Universal Supply Range

Thread Starter


Joined Nov 16, 2006
Need a bit of advice, when you buy a power supply or other equipment
that will allow 110Vac to 240Vac how do the manufacturers ensure that
they have the correct fuse rating for each voltage range?

I have a unit where the power supply will autorange so therefore i can sell
the unit as a unit that will take 110-240Vac 50-60Hz, however trying to size a thermal breaker (thermal breaker mounted in rocker switch) it becomes impossible to size a thermal breaker that will operate with the
same time/current characteristics because at 110vAC i try for eg 4Amps and at 220Vac i draw 2Amps?

Any advice on how i can still slap a 110Vac to 240Vac sticker on my unit?



Joined Oct 31, 2006

Well the manusfacturer ensures usually the Fuse rating base on the
Power Supply rating either in 100 VAC amd 240 VAC , which the explanation
of this is that usually the Power Supply ensures the maximum current
rating which is during minimum input voltage and also ensures safety
during maximum input voltages.

Thread Starter


Joined Nov 16, 2006
hey thanks
if the power supply has no fuse?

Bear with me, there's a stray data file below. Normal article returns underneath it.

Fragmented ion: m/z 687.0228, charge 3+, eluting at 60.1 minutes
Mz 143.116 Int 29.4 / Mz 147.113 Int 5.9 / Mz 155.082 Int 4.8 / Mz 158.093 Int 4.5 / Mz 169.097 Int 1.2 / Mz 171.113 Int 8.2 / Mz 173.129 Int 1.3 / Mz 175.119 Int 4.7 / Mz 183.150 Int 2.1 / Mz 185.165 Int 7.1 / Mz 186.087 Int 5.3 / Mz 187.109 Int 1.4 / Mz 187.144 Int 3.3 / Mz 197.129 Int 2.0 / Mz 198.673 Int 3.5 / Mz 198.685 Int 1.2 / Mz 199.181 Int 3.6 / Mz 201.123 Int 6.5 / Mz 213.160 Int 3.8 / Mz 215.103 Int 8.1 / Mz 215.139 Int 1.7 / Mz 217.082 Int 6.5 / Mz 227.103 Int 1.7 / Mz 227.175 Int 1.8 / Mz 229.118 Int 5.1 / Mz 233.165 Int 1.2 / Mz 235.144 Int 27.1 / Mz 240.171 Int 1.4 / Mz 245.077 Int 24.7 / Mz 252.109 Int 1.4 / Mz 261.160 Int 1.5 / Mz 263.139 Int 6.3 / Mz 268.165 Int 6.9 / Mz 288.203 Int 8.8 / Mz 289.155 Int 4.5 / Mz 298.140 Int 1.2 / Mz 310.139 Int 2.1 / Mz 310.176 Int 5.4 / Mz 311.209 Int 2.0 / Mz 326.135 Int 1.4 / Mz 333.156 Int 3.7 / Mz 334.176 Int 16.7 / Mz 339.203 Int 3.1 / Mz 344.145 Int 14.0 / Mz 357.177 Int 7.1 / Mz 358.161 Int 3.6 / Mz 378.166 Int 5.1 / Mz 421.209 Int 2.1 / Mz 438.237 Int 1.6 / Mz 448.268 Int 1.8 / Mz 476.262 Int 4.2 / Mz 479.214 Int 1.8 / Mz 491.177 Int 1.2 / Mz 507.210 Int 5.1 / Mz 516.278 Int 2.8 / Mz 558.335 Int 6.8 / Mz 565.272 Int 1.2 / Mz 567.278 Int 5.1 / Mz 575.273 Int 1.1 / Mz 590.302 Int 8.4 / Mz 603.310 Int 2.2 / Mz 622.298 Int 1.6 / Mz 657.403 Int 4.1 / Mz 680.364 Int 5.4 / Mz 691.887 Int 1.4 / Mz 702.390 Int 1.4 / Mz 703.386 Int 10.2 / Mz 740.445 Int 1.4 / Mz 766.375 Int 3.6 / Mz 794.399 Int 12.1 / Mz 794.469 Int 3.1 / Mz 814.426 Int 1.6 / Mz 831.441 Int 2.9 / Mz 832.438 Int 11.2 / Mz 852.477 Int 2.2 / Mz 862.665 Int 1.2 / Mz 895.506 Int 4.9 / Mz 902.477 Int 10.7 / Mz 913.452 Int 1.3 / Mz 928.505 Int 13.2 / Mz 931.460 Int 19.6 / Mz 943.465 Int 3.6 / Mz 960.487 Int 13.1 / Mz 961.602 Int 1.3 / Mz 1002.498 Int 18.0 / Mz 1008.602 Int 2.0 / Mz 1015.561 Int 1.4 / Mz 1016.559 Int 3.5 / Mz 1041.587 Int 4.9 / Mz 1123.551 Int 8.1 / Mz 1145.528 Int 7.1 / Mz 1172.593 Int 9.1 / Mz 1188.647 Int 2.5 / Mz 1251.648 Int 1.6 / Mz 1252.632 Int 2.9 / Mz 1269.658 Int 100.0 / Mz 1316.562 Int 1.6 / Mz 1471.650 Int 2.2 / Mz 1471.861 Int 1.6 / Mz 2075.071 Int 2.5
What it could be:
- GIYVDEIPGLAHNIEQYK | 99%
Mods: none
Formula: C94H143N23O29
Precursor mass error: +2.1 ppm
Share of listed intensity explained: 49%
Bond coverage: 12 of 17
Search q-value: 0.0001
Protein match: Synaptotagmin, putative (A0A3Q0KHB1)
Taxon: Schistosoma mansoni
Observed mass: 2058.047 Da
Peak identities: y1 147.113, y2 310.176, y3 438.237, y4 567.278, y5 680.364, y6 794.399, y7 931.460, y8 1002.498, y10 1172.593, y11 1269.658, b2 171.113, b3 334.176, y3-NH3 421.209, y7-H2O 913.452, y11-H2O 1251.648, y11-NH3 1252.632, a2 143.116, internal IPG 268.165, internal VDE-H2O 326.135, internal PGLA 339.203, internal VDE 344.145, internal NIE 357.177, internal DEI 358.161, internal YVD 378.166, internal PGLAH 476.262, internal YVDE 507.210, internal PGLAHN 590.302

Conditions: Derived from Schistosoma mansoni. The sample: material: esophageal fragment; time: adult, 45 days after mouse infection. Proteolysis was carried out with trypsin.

Do you see any problem in me rating the thermal breaker for the 110Vac current, bearing in mind at 220Vac it will be able to draw roughly twice the power through the switch and hence power supply before the switch would trip?


Joined May 16, 2005
I think you have it backwards...

The load runs off the secondary, and therefore a fixed voltage (i.e. 24Vac) and draws a reasonably fixed current (i.e. 20A).

Two primary windings are then connected in either parallel (for 120Vac operation drawing 4A input) or in series (for 240Vac operation drawing 2A). A switch is sometimes used to select between input voltages.

If you put a 2A breaker in series with each primary winding, they can be switched right along with windings.


Joined Jun 22, 2006
Many of the modern day power supplies rectifies the wall outlet voltage immediately to DC using high voltage diodes or other rectifying devices. This high voltage DC is then converted to other lower DC voltages via switching supply methodologies. This eliminates very large transformers and the efficiency is very high. Have you notice those tiny adapters that come with laptops that could provide 100 VA and is warm to the touch?


Joined Apr 20, 2004
It is more conventional to get a power entry module that takes an IEC 320 power cord connector and has a multi position block that lets it operate on 115 or 240 VAC (it actually changes the input transformer leads). There should also be built-in fuses for both voltages.